As they stare at the possibility of millions of thirsty EVs trying to fill their batteries, a lot of energy experts are focused on aligning that demand with our renewable energy supply. For example, Iain Walker, a research scientist at the Lawrence Berkeley National Laboratory, tells me recently that his team has modeled test cases for the Pacific Northwest to see whether the region’s infrastructure could handle a swell of new EVs.

“Can we electrify half the vehicle fleet and not have to build any more plants? The answer is yes,” he says. “But they can only do that if you're smarter about when you do things, not just how much of it you do.”

In many places, including the giant automotive markets of Texas and California, that means cars need to charge during the sunny hours of midday when solar energy is plentiful. That, in turn, means people need to charge at the office.

Such a setup is the opposite of what we have now. Home chargers are incentivized to fill their batteries during off-peak hours, and so are drivers who are reliant on visiting public fast charging stations. Across Los Angeles, for example, many of Tesla’s superchargers sell electricity at several different rates throughout the day. It’s typically costly in midday, when more people are on the road, and often half as expensive late at night. This helps to balance electricity demand, and it reduces lines at the charger, since many people who can wait until night time to pay less will do so. But it certainly doesn’t solve the solar issue.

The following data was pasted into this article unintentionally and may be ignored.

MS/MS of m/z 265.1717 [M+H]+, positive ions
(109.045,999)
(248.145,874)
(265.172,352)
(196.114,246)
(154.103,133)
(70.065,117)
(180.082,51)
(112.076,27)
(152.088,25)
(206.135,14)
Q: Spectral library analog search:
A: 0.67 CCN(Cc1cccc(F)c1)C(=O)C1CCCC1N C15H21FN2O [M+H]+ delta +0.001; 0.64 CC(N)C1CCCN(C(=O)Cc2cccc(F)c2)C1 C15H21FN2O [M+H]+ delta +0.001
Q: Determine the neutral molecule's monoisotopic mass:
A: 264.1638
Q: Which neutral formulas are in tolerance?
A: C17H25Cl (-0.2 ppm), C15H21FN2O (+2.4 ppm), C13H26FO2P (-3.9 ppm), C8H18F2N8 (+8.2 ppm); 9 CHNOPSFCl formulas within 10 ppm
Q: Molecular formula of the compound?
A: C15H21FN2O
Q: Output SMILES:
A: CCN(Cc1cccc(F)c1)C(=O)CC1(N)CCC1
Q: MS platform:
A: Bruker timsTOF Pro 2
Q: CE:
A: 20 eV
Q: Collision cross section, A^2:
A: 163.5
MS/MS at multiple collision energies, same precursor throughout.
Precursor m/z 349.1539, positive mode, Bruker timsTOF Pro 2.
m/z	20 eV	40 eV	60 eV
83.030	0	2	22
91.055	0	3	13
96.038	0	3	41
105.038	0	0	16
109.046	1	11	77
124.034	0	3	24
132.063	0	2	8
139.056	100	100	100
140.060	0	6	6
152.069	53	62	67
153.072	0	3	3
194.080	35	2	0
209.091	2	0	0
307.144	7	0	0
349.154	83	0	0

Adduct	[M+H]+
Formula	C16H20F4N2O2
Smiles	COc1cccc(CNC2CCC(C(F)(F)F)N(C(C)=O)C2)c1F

Fast-charging stations point to another reason we need work charging: Not everybody can plug in at home. My apartment complex doesn’t have shared EV plugs in its parking lot, but my employer is one of the few with dozens of chargers available in its parking structures, which means I can accomplish most of my week-to-week charging while typing away in my office.

Without workplace charging, many future EV owners who can’t plug in at home will be reliant on visiting fast-charging stations whenever the battery gets low. Which is, in a word, annoying. Because chargers are still relatively sparse compared to gas stations, even in an electrified city like L.A., it could mean driving miles out of our way or carefully planning errands around sitting at the supercharger. And given that charging still takes longer than pumping gas, it’s a bit of a time waste to live this way.